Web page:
The Dead: Big Pink Elephants Not in the Room
The Dead: Big Pink Elephants Not in the Room
I’ve said it before, and I’ll say it again: death is dramatic.
I never imagined I would find Molly Ringwald’s name on a NYT byline, but it seems the death of John Hughes, the director whose films helped her rise to stardom, has allowed her another career debut, this time as an Op- or rather Obit-Ed contributor. Her essay is part tribute, part personal reflection, part recap of a recent talk with John Michael Hall. Next to the link to her piece on the NYT opinion page online sits an advertisment for the searchable obituary archive on newspapersearch.com. It seems everywhere I look these days Death is there. We daily awaken to hear of another celebrity death, soldier death, mass shooting, fatal plane crash or car accident, and more. When my sister Ginger was dying of colon cancer and my friend Laura’s mom was dying of breast cancer, I would joke with her about our lives being dark comedies because, well, they really were, and they continue to be. To categorize people as living or dead no longer seems suitable: undead, almost dead, and plain old dead now seem far more appropriate.
When I was a little girl, I heard a preacher give a sermon one morning about how we are all dying from the day we are born, and it bothered me for years. It felt like a sick joke that’s only funny if you are already dead. While I acknowledge the truth of it, I’ve always preferred to delay thinking on it, that is, until I was so barraged with its reality that I stopped trying to buffer myself from it and instead started staring it straight in the face.
I clipped a NYT article several months ago about how U.S. cultural practices regarding treatment of the dead, funeral services, and burial have changed over the centuries. I was particularly intrigued by one of the primary functions of parlors in homes: to display the deceased so that families could mourn them. Talk about giving literal meaning to the notion of ‘living with the dead.’ The article also touched on the recent trend to celebrate the life of the deceased, rather than to focus on the loss and the pain. I just wonder if something is not lost in this new way of coping. No need for tears because they won’t bring your loved one back, right? Would your loved one want you to mope around and be blue because of her? These are the questions we ask ourselves and one another, and the answer we encourage (delude ourselves with) is “NO.” I am just not so certain it is the right one. Sure everyone loves a party, but it’s entirely possible that you can get so caught up in the planning and festivity that you forget to stop and feel the real gravity of the loss.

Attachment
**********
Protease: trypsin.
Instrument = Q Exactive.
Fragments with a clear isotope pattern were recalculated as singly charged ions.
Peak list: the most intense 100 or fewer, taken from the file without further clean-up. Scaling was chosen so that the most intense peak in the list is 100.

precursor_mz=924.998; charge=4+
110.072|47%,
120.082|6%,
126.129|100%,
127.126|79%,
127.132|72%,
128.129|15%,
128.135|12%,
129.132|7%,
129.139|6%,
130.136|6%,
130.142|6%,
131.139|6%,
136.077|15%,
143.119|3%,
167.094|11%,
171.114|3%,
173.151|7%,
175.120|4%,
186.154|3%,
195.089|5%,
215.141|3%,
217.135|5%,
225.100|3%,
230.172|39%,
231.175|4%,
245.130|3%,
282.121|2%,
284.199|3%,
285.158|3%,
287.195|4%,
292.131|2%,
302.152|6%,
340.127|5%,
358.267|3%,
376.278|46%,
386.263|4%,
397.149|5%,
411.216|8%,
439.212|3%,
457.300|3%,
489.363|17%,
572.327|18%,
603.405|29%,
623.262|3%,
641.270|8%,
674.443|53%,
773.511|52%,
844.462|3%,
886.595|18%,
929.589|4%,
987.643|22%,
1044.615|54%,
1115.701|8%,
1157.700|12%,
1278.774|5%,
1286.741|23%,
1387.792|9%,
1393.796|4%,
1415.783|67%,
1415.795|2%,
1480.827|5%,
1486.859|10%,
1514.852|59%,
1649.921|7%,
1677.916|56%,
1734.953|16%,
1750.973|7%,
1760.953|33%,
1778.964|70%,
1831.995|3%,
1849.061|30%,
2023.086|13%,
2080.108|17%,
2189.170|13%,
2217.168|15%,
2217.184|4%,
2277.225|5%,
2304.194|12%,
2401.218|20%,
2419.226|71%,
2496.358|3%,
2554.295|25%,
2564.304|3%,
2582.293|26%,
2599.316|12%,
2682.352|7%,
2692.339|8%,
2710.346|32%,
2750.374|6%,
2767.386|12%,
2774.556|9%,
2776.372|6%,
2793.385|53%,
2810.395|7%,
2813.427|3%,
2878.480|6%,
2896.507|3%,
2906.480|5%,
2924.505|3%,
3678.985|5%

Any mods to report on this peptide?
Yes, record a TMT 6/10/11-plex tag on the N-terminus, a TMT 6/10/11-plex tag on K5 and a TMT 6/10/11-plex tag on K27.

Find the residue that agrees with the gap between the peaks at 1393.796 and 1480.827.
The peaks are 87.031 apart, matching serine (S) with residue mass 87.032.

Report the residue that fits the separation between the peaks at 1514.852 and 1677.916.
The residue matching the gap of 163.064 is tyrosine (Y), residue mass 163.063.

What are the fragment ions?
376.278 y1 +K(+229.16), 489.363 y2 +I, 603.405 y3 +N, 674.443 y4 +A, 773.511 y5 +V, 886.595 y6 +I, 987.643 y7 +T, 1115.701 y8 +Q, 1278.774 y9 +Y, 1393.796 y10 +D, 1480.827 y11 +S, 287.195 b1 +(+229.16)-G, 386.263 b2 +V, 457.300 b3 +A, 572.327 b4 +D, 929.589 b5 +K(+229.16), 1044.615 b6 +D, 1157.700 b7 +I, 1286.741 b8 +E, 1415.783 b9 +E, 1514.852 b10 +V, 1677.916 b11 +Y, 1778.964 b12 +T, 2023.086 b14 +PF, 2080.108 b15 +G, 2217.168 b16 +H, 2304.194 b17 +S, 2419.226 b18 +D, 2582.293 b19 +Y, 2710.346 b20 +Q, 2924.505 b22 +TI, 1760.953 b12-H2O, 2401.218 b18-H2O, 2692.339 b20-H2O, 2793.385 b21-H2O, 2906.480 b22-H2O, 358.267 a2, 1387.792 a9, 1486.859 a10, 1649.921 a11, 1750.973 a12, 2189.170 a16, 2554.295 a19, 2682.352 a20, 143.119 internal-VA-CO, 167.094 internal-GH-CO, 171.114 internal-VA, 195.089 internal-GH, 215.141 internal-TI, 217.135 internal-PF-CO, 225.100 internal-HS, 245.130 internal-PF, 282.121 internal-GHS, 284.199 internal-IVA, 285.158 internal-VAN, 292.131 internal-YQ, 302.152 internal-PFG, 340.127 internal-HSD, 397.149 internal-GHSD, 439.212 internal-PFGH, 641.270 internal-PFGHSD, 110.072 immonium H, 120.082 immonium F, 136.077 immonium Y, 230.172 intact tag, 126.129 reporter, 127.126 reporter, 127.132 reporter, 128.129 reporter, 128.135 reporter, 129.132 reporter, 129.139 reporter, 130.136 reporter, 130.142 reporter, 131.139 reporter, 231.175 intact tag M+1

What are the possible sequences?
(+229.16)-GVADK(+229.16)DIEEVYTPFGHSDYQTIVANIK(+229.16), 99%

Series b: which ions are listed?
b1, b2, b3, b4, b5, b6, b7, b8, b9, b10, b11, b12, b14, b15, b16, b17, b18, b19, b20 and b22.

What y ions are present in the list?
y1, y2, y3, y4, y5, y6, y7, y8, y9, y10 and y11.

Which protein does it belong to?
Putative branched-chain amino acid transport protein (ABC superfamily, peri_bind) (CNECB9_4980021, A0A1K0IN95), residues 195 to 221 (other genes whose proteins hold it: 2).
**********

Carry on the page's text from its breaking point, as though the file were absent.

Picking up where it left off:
While I realize that everyone grieves differently (or so people in my life continue to try and convince me), I am personally struggling to accept one particular form that I have encountered: Grieving as the seeming absence of grieving.
Since my sister’s death last October, the only person in our world who has grieved in a truly conventional sense is my mother, who, to this day, continues to fall into spontaneous fits of weeping. More significant than this, she actually dares to mention Ginger’s name. This summer my family and I spent almost two weeks at my brother’s beach house, a place my sister loved to visit every July, yet I heard her name uttered no more than 3 or 4 times the entire trip, and at least 2 of those times were by friends, not family members. Countless times I found myself thinking of her but stopping myself from mentioning her as some sort of a bizarre experiment to see if anyone else ever would. Sadly, no one really did, certainly not at length.